Coffee with a healthy twist: Ravensara marks eight-year anniversary


Jeanette Brown, Special to KP News

Mother and daughter team Jody Stark and Tara Frode are self-described “Key Peninsula locals” since 1976. These two versatile and multitasking entrepreneurs are looking forward to celebrating eight years in business this April as co-owners of Ravensara Espresso.

Their business is located at the quaint landmark known locally as “Collins Corner,” just north of the brush shed at the intersection of 118th Street and State Route 302, and is housed in the same unique building as Serenity Salon, filling the store with healing aromas and peaceful ambiance.

Tara Frode (left) and her mother, Jody Stark, enjoy being able to sell organic espresso to State Route 302 customers. Photo by Mindi LaRose

Customers are welcome to either use the drive-up window or come in through the salon and order their gourmet espresso drinks right from inside the building.

Both women share a passion for the organic and healthy products they brew and sell, and also offer preservative-free goodies from Suzy’s Bakery in Gig Harbor. In addition, they are proud to offer a new protein drink, which has been well received by customers.

Stark was studying aromatherapy at the time of Ravensara’s inception, and the two decided to name the business after the tree of the same name that is found on the island nation of Madagascar. Island people there extract an essential oil from the tree, which is known “as the oil that heals.” Ravensara is considered to be a very good oil to use in blends, as it lends intelligence to the drinks.

According to the two women’s “coffee philosophy,” the most intelligent and healthy way to drink espresso is by starting with Tony’s locally roasted organic espresso beans using the Italian brewing method.

Customers who choose the drive-thru can expect fun, fast and friendly service; but beware, as they will also be met by the “enigmatic Indonesian wooden tip box” that has enjoyed its designated spot on the espresso pass-through shelf from day one.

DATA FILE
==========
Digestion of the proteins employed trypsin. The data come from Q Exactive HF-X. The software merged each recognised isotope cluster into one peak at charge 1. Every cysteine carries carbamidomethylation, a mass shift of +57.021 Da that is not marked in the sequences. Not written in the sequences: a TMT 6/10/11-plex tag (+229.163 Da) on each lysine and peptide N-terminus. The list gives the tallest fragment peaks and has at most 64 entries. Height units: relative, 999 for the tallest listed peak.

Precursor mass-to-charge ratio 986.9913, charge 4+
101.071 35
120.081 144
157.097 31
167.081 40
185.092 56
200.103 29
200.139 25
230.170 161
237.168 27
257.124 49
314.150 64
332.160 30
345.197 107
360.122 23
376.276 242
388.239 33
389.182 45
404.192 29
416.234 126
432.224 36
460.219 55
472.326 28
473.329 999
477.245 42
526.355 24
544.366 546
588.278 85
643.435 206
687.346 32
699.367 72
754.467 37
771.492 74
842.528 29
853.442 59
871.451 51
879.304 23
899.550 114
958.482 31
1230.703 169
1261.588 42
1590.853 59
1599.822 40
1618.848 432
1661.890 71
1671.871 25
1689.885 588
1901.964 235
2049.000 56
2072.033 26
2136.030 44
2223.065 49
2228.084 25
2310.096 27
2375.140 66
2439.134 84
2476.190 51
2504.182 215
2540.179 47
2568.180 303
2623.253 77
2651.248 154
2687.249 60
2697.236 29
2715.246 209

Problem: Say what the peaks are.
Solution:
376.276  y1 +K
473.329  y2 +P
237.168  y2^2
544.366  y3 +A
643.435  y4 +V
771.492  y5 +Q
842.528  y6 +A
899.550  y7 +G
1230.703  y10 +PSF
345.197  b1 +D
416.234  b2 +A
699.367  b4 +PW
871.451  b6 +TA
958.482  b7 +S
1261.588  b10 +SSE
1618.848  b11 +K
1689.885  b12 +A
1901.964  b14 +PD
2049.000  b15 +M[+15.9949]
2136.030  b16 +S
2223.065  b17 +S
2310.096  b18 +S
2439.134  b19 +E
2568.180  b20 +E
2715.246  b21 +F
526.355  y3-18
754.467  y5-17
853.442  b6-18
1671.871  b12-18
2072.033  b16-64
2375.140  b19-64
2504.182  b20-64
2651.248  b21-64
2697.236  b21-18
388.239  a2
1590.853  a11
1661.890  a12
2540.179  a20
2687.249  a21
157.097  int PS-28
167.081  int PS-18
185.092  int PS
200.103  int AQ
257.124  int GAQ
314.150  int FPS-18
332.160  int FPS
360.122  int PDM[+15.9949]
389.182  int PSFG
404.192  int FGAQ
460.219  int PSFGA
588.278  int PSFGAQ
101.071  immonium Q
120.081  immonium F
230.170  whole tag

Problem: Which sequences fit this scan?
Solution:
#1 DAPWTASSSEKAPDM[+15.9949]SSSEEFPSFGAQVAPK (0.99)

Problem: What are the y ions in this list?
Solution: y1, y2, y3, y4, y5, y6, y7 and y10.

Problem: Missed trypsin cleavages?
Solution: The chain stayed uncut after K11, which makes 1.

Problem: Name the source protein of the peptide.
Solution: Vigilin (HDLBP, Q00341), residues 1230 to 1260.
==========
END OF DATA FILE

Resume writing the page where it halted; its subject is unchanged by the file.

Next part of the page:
While some have become upset by its “pagan features” and left notes to have them remove the tip box, most customers have found the humor in it, assigning it a gender and pet name, some even naming it after their spouses. Everyone seems to have a need to comment about it.

The wooden statue mysteriously disappeared just recently, only to be found on the lawn of one of their regular customers, who brought it back, much to the relief of its owners. Frode and Stark had purchased the carving at an import store with the intent that it be used as a tip box, and were then told it had protective properties and it would bring prosperity to people who owned it. Both women are happy to report they have prospered, but will also attest that prosperity came by implementation of a strong work ethnic, and not by luck.

Frode worked at an espresso stand while attending the University of Washington and received her bachelor’s degree in environmental studies.  She learned a lot about the espresso business while working her way through college. When the two started their business, each worked 60-plus hours a week for about four years. Their hard work paid off; they now have four employees, who have been trained for four weeks to ensure consistency in product preparation. Thanks to their employees, the owners say they have more free time to volunteer in the community and pursue other business interests.

Stark wears many hats and has lived in her unique A-frame home for 32 years. She loves art and describes her home as a showcase of art, also having done much of the outdoor landscaping herself. As an educator, she enjoyed teaching high school English and sociology; prior to opening Ravensara she owned and operated a landscaping design and construction business in Gig Harbor. Three years ago, she branched out into the mortgage business, working mainly from her home office as a mortgage loan consultant. She and her daughter are both active members of the Key Peninsula Business Association.

Frode moved to her Longbranch waterfront home from Minterwood a couple of years ago with her young family and enjoys spending more time with them as well as attending Key Peninsula Planning Board meetings. Her husband works for her father, Paul Frode, a Longbranch resident who owns Coast Rail. Younger brother Shane also works for his dad and just recently moved to Longbranch along with sibling Blake.

And, as if they didn’t have enough going on, this enterprising mother and daughter’s future plans include opening up a Ravensara at Key Center. It will be a sit-down espresso café, and since Key Center is definitely on the uptick, it will most surely be a popular spot!